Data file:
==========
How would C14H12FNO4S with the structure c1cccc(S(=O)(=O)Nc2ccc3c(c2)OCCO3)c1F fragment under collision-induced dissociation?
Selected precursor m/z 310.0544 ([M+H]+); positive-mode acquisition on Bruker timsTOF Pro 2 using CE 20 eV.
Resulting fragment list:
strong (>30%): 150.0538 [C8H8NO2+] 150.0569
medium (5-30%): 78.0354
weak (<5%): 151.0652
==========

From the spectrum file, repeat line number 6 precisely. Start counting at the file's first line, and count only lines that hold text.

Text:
weak (<5%): 151.0652